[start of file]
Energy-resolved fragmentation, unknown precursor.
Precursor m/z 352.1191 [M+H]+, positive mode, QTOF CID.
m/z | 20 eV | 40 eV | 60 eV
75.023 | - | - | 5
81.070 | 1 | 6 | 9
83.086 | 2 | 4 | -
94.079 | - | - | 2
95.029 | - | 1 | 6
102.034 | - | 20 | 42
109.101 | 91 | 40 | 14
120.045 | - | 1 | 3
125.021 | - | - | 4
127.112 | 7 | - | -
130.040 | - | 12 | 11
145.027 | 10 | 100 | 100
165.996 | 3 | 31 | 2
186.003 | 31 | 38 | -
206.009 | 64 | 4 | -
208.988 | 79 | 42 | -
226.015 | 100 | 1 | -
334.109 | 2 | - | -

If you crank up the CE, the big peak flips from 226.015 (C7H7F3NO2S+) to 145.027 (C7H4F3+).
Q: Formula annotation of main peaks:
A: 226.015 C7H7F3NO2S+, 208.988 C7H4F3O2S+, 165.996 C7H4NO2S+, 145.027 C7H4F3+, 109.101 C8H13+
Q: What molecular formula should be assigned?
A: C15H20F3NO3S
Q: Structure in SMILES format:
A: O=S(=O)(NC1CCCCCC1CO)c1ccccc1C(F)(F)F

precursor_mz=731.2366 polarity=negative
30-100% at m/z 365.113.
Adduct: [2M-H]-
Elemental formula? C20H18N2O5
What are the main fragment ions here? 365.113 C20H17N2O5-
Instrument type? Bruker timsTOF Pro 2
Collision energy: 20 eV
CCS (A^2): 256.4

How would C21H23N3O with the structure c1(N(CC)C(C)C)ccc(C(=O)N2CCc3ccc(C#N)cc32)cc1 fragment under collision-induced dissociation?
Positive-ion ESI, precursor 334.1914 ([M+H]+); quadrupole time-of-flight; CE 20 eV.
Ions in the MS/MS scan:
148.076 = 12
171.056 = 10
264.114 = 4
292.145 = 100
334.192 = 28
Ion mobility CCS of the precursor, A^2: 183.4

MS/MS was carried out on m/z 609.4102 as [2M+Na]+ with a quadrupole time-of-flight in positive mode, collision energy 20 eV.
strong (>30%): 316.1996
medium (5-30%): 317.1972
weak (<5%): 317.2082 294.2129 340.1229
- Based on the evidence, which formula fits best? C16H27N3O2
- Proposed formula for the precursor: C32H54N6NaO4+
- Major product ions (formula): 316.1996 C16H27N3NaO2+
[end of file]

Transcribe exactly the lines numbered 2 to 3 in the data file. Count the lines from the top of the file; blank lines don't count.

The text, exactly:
Precursor m/z 352.1191 [M+H]+, positive mode, QTOF CID.
m/z | 20 eV | 40 eV | 60 eV